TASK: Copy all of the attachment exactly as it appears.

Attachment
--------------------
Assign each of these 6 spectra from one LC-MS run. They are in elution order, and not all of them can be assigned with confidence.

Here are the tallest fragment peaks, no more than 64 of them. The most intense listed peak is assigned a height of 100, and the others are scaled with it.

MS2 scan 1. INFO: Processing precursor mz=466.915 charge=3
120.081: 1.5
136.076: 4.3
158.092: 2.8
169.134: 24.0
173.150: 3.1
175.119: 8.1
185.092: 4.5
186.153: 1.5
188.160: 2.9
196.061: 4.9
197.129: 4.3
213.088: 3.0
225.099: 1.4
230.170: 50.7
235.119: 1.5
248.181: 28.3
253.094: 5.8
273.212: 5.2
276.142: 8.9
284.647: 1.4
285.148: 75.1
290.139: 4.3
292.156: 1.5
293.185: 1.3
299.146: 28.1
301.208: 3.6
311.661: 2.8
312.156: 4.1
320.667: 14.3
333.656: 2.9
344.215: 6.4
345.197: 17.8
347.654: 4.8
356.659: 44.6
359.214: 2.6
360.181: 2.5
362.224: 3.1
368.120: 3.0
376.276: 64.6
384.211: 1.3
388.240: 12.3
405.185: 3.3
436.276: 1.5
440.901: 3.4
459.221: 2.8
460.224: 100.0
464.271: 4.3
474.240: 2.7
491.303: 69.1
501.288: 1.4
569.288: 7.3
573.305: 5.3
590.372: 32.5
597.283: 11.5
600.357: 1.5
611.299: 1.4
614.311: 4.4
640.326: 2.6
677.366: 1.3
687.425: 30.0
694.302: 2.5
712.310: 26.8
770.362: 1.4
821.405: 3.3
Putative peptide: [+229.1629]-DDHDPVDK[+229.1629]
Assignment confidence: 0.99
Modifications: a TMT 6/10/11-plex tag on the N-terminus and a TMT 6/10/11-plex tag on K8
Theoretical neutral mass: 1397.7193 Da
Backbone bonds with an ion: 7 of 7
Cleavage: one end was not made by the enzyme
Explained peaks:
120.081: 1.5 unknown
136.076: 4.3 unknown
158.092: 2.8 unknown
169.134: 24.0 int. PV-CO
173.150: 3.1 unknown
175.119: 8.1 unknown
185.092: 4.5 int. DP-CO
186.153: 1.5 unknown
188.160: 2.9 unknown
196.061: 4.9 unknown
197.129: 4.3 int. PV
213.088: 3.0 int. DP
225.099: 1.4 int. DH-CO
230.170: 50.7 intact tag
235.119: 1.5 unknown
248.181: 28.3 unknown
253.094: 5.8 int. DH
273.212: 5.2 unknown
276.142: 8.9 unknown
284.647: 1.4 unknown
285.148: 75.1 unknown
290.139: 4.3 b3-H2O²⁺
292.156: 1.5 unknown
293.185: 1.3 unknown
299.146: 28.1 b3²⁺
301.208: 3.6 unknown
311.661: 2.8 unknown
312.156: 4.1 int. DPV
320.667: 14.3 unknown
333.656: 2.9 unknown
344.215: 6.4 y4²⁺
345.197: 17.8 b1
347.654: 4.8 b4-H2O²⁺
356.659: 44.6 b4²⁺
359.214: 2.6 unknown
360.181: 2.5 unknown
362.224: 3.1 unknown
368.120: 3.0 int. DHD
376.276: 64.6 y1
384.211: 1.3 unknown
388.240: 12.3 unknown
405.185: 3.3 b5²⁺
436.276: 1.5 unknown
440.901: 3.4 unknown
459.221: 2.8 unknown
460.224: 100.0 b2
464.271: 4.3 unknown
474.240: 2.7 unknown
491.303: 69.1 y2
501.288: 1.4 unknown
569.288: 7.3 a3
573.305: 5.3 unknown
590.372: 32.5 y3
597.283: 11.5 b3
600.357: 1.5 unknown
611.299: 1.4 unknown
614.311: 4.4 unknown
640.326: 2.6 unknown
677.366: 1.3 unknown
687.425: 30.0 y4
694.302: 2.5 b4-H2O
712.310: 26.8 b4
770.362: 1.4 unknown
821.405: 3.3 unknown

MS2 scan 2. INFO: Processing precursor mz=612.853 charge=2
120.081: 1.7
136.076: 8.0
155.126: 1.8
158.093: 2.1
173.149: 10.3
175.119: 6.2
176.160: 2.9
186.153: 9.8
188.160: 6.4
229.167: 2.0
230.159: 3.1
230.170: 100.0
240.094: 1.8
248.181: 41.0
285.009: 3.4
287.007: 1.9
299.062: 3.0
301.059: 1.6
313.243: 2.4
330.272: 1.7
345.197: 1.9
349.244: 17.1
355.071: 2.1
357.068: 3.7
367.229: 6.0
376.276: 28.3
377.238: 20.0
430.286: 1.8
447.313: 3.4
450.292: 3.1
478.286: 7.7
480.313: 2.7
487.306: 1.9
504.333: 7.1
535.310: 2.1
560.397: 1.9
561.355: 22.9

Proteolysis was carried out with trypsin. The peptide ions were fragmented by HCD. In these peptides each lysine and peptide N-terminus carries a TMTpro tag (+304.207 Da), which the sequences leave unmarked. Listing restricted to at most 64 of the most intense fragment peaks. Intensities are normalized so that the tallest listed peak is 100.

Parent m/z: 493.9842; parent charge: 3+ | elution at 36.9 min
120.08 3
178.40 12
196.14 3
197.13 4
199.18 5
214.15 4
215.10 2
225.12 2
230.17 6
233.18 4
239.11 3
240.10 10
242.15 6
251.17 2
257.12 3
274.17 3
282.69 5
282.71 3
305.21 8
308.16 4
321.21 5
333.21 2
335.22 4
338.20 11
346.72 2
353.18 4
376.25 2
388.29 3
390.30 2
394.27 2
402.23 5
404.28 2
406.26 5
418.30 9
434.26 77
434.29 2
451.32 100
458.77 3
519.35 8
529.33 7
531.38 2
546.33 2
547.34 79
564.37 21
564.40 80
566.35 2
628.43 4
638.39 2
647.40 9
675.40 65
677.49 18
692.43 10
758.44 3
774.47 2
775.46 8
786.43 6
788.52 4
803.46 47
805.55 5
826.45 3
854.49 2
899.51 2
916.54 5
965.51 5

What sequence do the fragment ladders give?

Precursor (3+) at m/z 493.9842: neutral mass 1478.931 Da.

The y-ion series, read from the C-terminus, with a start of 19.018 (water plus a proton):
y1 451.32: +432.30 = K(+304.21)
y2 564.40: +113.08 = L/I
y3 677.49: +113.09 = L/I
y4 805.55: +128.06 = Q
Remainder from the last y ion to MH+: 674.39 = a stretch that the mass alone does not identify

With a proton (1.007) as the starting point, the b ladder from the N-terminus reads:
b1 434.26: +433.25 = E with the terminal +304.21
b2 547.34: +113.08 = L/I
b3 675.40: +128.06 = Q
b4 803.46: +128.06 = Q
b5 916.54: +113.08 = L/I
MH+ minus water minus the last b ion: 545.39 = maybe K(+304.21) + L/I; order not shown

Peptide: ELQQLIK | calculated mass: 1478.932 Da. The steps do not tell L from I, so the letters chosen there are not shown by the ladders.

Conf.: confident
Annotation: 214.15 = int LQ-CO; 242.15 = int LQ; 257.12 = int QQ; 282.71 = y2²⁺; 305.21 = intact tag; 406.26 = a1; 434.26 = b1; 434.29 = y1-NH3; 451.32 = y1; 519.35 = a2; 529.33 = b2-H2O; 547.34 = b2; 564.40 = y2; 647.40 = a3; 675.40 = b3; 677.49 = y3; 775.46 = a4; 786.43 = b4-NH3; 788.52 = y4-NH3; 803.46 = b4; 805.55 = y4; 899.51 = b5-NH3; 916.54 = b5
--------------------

Assign each of these 6 spectra from one LC-MS run. They are in elution order, and not all of them can be assigned with confidence.

Here are the tallest fragment peaks, no more than 64 of them. The most intense listed peak is assigned a height of 100, and the others are scaled with it.

MS2 scan 1. INFO: Processing precursor mz=466.915 charge=3
120.081: 1.5
136.076: 4.3
158.092: 2.8
169.134: 24.0
173.150: 3.1
175.119: 8.1
185.092: 4.5
186.153: 1.5
188.160: 2.9
196.061: 4.9
197.129: 4.3
213.088: 3.0
225.099: 1.4
230.170: 50.7
235.119: 1.5
248.181: 28.3
253.094: 5.8
273.212: 5.2
276.142: 8.9
284.647: 1.4
285.148: 75.1
290.139: 4.3
292.156: 1.5
293.185: 1.3
299.146: 28.1
301.208: 3.6
311.661: 2.8
312.156: 4.1
320.667: 14.3
333.656: 2.9
344.215: 6.4
345.197: 17.8
347.654: 4.8
356.659: 44.6
359.214: 2.6
360.181: 2.5
362.224: 3.1
368.120: 3.0
376.276: 64.6
384.211: 1.3
388.240: 12.3
405.185: 3.3
436.276: 1.5
440.901: 3.4
459.221: 2.8
460.224: 100.0
464.271: 4.3
474.240: 2.7
491.303: 69.1
501.288: 1.4
569.288: 7.3
573.305: 5.3
590.372: 32.5
597.283: 11.5
600.357: 1.5
611.299: 1.4
614.311: 4.4
640.326: 2.6
677.366: 1.3
687.425: 30.0
694.302: 2.5
712.310: 26.8
770.362: 1.4
821.405: 3.3
Putative peptide: [+229.1629]-DDHDPVDK[+229.1629]
Assignment confidence: 0.99
Modifications: a TMT 6/10/11-plex tag on the N-terminus and a TMT 6/10/11-plex tag on K8
Theoretical neutral mass: 1397.7193 Da
Backbone bonds with an ion: 7 of 7
Cleavage: one end was not made by the enzyme
Explained peaks:
120.081: 1.5 unknown
136.076: 4.3 unknown
158.092: 2.8 unknown
169.134: 24.0 int. PV-CO
173.150: 3.1 unknown
175.119: 8.1 unknown
185.092: 4.5 int. DP-CO
186.153: 1.5 unknown
188.160: 2.9 unknown
196.061: 4.9 unknown
197.129: 4.3 int. PV
213.088: 3.0 int. DP
225.099: 1.4 int. DH-CO
230.170: 50.7 intact tag
235.119: 1.5 unknown
248.181: 28.3 unknown
253.094: 5.8 int. DH
273.212: 5.2 unknown
276.142: 8.9 unknown
284.647: 1.4 unknown
285.148: 75.1 unknown
290.139: 4.3 b3-H2O²⁺
292.156: 1.5 unknown
293.185: 1.3 unknown
299.146: 28.1 b3²⁺
301.208: 3.6 unknown
311.661: 2.8 unknown
312.156: 4.1 int. DPV
320.667: 14.3 unknown
333.656: 2.9 unknown
344.215: 6.4 y4²⁺
345.197: 17.8 b1
347.654: 4.8 b4-H2O²⁺
356.659: 44.6 b4²⁺
359.214: 2.6 unknown
360.181: 2.5 unknown
362.224: 3.1 unknown
368.120: 3.0 int. DHD
376.276: 64.6 y1
384.211: 1.3 unknown
388.240: 12.3 unknown
405.185: 3.3 b5²⁺
436.276: 1.5 unknown
440.901: 3.4 unknown
459.221: 2.8 unknown
460.224: 100.0 b2
464.271: 4.3 unknown
474.240: 2.7 unknown
491.303: 69.1 y2
501.288: 1.4 unknown
569.288: 7.3 a3
573.305: 5.3 unknown
590.372: 32.5 y3
597.283: 11.5 b3
600.357: 1.5 unknown
611.299: 1.4 unknown
614.311: 4.4 unknown
640.326: 2.6 unknown
677.366: 1.3 unknown
687.425: 30.0 y4
694.302: 2.5 b4-H2O
712.310: 26.8 b4
770.362: 1.4 unknown
821.405: 3.3 unknown

MS2 scan 2. INFO: Processing precursor mz=612.853 charge=2
120.081: 1.7
136.076: 8.0
155.126: 1.8
158.093: 2.1
173.149: 10.3
175.119: 6.2
176.160: 2.9
186.153: 9.8
188.160: 6.4
229.167: 2.0
230.159: 3.1
230.170: 100.0
240.094: 1.8
248.181: 41.0
285.009: 3.4
287.007: 1.9
299.062: 3.0
301.059: 1.6
313.243: 2.4
330.272: 1.7
345.197: 1.9
349.244: 17.1
355.071: 2.1
357.068: 3.7
367.229: 6.0
376.276: 28.3
377.238: 20.0
430.286: 1.8
447.313: 3.4
450.292: 3.1
478.286: 7.7
480.313: 2.7
487.306: 1.9
504.333: 7.1
535.310: 2.1
560.397: 1.9
561.355: 22.9

Proteolysis was carried out with trypsin. The peptide ions were fragmented by HCD. In these peptides each lysine and peptide N-terminus carries a TMTpro tag (+304.207 Da), which the sequences leave unmarked. Listing restricted to at most 64 of the most intense fragment peaks. Intensities are normalized so that the tallest listed peak is 100.

Parent m/z: 493.9842; parent charge: 3+ | elution at 36.9 min
120.08 3
178.40 12
196.14 3
197.13 4
199.18 5
214.15 4
215.10 2
225.12 2
230.17 6
233.18 4
239.11 3
240.10 10
242.15 6
251.17 2
257.12 3
274.17 3
282.69 5
282.71 3
305.21 8
308.16 4
321.21 5
333.21 2
335.22 4
338.20 11
346.72 2
353.18 4
376.25 2
388.29 3
390.30 2
394.27 2
402.23 5
404.28 2
406.26 5
418.30 9
434.26 77
434.29 2
451.32 100
458.77 3
519.35 8
529.33 7
531.38 2
546.33 2
547.34 79
564.37 21
564.40 80
566.35 2
628.43 4
638.39 2
647.40 9
675.40 65
677.49 18
692.43 10
758.44 3
774.47 2
775.46 8
786.43 6
788.52 4
803.46 47
805.55 5
826.45 3
854.49 2
899.51 2
916.54 5
965.51 5

What sequence do the fragment ladders give?

Precursor (3+) at m/z 493.9842: neutral mass 1478.931 Da.

The y-ion series, read from the C-terminus, with a start of 19.018 (water plus a proton):
y1 451.32: +432.30 = K(+304.21)
y2 564.40: +113.08 = L/I
y3 677.49: +113.09 = L/I
y4 805.55: +128.06 = Q
Remainder from the last y ion to MH+: 674.39 = a stretch that the mass alone does not identify

With a proton (1.007) as the starting point, the b ladder from the N-terminus reads:
b1 434.26: +433.25 = E with the terminal +304.21
b2 547.34: +113.08 = L/I
b3 675.40: +128.06 = Q
b4 803.46: +128.06 = Q
b5 916.54: +113.08 = L/I
MH+ minus water minus the last b ion: 545.39 = maybe K(+304.21) + L/I; order not shown

Peptide: ELQQLIK | calculated mass: 1478.932 Da. The steps do not tell L from I, so the letters chosen there are not shown by the ladders.

Conf.: confident
Annotation: 214.15 = int LQ-CO; 242.15 = int LQ; 257.12 = int QQ; 282.71 = y2²⁺; 305.21 = intact tag; 406.26 = a1; 434.26 = b1; 434.29 = y1-NH3; 451.32 = y1; 519.35 = a2; 529.33 = b2-H2O; 547.34 = b2; 564.40 = y2; 647.40 = a3; 675.40 = b3; 677.49 = y3; 775.46 = a4; 786.43 = b4-NH3; 788.52 = y4-NH3; 803.46 = b4; 805.55 = y4; 899.51 = b5-NH3; 916.54 = b5